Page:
If you look at the root of decimate—deci, from the Latin—its literal meaning makes itself known. Deci means “one tenth part of.” Think decimal, for example: decimals divide units into tenths (or hundredths).
Decimate, then, originally meant “to kill every tenth person”—a means of controlling the populace that hearkens from Roman times. Through popular usage, the term now also applies to drastically reduced numbers, particularly casualties.
This means that you can use decimate to describe, say, layoffs of even small percentages. Say you have ten coworkers and one is let go. You can protest, “Our staff has been decimated!” without exaggeration.
To decimate has also come to mean to cause great damage (e.g., the recession has decimated the economy), but given the word’s origins having to do with people, this usage isn’t recommended by Chicago. Moreover, because decimate is rooted in parts, don’t use it when referring to complete destruction (the bombing completely decimated a city block). Nor should you use decimate alongside a specific percentage (the monsoon decimated 26 percent of the island’s population—which is it, ten percent or 26?)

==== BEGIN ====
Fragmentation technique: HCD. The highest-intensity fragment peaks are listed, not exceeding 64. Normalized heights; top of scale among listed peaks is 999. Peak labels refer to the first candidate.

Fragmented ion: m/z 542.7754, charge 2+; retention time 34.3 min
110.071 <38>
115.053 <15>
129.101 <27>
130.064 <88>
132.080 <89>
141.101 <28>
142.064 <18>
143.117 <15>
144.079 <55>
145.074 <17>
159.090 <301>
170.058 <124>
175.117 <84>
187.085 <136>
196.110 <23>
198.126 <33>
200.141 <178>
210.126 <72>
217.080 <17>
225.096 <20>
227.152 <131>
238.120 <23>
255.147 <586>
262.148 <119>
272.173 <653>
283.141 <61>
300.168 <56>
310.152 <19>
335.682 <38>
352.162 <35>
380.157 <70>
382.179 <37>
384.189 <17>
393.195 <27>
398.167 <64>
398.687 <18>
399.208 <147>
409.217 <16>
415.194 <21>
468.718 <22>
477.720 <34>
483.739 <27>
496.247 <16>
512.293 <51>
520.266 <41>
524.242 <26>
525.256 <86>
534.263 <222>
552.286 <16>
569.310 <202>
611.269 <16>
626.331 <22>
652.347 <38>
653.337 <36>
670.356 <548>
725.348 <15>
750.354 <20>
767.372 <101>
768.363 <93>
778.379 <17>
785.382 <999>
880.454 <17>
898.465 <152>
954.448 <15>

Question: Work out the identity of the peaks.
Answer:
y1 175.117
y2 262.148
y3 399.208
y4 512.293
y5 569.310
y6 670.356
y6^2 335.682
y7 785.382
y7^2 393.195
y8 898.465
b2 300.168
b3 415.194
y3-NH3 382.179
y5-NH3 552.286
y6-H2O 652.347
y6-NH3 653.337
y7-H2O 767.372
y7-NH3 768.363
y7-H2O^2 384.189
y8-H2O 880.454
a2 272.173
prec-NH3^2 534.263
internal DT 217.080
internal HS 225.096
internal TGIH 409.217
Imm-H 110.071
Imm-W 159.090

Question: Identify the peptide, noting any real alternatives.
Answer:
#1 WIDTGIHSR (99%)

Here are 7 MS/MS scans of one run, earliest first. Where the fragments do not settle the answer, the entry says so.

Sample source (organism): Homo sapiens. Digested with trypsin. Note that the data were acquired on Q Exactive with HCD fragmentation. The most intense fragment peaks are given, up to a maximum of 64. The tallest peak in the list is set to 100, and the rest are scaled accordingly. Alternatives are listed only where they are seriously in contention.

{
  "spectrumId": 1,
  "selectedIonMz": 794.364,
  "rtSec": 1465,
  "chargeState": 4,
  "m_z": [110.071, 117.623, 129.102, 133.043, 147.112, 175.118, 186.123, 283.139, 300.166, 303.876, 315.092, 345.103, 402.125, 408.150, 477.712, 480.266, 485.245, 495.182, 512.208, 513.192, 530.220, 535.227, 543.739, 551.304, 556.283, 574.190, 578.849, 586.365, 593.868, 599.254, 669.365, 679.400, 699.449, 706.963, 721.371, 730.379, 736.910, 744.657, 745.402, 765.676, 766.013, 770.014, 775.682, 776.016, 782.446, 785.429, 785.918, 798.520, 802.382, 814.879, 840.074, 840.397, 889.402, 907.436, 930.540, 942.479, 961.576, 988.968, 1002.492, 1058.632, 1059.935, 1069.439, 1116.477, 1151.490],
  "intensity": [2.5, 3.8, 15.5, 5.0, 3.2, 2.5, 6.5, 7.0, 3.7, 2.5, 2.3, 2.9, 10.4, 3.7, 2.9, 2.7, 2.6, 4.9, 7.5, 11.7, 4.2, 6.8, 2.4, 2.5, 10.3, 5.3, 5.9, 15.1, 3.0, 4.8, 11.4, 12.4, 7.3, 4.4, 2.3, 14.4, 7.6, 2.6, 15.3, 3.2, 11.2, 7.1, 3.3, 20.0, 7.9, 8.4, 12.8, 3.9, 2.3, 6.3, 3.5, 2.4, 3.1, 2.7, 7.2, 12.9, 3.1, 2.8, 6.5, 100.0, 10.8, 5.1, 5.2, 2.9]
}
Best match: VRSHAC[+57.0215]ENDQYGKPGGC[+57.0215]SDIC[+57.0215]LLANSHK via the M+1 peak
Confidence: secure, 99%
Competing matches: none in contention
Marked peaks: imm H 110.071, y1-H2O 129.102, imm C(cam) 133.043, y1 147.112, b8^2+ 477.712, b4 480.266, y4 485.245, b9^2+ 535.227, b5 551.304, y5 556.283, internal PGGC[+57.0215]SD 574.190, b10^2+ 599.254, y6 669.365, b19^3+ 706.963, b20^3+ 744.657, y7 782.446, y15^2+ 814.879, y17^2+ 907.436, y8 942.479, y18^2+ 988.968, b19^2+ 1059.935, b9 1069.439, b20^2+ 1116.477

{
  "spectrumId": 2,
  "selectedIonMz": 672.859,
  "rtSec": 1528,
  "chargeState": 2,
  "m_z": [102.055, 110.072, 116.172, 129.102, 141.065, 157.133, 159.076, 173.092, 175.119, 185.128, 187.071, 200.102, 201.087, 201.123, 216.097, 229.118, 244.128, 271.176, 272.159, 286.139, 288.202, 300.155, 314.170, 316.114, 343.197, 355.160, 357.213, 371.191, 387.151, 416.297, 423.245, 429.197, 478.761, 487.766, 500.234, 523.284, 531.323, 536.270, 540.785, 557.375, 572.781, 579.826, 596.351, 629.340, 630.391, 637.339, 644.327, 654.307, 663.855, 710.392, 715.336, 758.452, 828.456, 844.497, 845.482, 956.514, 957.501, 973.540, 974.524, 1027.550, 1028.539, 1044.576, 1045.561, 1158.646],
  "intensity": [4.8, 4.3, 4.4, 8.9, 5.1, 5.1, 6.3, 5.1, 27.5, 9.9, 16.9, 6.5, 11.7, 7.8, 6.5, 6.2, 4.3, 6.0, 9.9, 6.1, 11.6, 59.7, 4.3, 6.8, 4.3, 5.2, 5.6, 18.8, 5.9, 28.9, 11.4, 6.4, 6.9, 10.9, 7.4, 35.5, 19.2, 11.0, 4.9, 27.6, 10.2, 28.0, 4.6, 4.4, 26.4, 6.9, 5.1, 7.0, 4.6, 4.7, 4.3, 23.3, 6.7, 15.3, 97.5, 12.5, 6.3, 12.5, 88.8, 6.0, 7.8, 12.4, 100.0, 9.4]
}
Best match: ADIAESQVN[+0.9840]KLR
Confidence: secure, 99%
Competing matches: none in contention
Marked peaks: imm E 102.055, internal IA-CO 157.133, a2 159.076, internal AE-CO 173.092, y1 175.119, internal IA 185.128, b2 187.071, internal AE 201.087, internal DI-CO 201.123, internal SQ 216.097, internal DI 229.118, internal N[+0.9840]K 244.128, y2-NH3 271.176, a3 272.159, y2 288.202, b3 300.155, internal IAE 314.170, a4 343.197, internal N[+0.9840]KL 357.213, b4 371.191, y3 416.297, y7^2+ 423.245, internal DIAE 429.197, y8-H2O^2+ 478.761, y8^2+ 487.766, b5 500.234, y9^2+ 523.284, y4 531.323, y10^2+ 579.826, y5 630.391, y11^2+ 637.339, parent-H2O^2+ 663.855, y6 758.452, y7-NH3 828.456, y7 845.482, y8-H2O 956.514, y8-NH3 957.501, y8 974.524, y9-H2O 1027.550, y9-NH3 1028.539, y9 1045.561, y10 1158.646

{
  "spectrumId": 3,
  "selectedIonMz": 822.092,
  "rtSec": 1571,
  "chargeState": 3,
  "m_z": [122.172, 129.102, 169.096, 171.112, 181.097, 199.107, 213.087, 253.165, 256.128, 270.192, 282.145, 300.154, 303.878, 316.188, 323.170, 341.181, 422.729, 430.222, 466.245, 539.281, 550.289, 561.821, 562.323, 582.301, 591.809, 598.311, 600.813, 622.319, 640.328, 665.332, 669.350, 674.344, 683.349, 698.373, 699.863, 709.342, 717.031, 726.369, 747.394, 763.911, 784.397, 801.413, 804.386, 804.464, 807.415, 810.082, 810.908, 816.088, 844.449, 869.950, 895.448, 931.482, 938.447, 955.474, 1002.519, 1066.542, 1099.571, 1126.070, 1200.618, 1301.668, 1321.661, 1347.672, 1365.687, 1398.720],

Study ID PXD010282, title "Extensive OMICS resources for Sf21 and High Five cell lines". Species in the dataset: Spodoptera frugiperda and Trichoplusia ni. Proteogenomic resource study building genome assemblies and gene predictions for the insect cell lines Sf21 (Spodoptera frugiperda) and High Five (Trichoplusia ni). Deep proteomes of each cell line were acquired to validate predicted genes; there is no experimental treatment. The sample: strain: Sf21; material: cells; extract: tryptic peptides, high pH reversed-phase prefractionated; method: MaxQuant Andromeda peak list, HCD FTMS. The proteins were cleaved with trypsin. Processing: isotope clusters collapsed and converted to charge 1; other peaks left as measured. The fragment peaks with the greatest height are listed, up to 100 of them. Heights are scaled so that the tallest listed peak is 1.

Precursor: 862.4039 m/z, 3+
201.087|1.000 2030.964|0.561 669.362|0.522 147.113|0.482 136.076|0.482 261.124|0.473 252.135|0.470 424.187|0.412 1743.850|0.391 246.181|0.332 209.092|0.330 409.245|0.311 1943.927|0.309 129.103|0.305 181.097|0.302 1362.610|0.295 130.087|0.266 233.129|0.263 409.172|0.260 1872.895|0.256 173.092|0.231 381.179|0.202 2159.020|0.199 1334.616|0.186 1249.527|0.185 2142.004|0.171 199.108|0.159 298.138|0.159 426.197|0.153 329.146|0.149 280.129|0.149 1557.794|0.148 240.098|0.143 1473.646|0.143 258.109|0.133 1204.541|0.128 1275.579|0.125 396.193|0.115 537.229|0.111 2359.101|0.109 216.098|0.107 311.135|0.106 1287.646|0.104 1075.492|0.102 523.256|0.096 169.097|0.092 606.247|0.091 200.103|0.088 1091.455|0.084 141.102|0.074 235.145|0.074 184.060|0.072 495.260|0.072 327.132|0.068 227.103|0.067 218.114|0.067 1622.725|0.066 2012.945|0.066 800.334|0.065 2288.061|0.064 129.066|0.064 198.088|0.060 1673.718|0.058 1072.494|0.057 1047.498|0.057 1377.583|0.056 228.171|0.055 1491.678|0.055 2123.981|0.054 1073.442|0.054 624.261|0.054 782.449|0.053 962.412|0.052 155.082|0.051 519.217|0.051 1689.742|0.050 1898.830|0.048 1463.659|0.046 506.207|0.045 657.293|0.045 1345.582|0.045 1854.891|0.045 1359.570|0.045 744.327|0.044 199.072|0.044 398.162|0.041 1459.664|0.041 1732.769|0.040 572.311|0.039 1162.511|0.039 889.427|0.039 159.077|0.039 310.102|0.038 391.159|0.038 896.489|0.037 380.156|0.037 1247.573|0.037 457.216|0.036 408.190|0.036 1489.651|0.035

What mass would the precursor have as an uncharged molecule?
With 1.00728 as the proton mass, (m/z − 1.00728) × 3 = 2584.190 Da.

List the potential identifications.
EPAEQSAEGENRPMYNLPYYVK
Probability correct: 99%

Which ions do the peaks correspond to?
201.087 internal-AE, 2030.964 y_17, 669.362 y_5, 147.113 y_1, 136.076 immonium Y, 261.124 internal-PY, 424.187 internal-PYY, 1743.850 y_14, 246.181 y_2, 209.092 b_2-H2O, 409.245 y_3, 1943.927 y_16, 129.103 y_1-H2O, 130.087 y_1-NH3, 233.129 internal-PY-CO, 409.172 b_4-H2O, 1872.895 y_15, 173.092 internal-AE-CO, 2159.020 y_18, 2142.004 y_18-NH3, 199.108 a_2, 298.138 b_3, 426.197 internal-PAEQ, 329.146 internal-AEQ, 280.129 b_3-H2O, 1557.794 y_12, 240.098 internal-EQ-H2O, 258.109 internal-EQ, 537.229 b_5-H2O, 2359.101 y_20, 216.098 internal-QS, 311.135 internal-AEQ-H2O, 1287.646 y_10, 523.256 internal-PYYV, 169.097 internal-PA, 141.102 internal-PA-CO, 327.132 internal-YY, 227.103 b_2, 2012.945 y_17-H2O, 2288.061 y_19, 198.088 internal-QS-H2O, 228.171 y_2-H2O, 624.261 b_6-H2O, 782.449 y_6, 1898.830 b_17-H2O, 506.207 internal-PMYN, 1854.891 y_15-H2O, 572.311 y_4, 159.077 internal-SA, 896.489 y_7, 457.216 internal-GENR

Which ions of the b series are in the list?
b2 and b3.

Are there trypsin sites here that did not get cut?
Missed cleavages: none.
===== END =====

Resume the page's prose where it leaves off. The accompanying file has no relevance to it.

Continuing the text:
Chicago Manual of Style, The. 15th ed. Chicago: The University of Chicago Press, 2003.
“deci.” Merriam-Webster Online Dictionary. 2009. Merriam-Webster Online. 17 September 2009 <http://www.merriam-webster.com/dictionary/deci>
“decimal.” Merriam-Webster Online Dictionary. 2009. Merriam-Webster Online. 17 September 2009 <http://www.merriam-webster.com/dictionary/decimal>
“decimate.” Merriam-Webster Online Dictionary. 2009. Merriam-Webster Online. 17 September 2009 <http://www.merriam-webster.com/dictionary/decimate>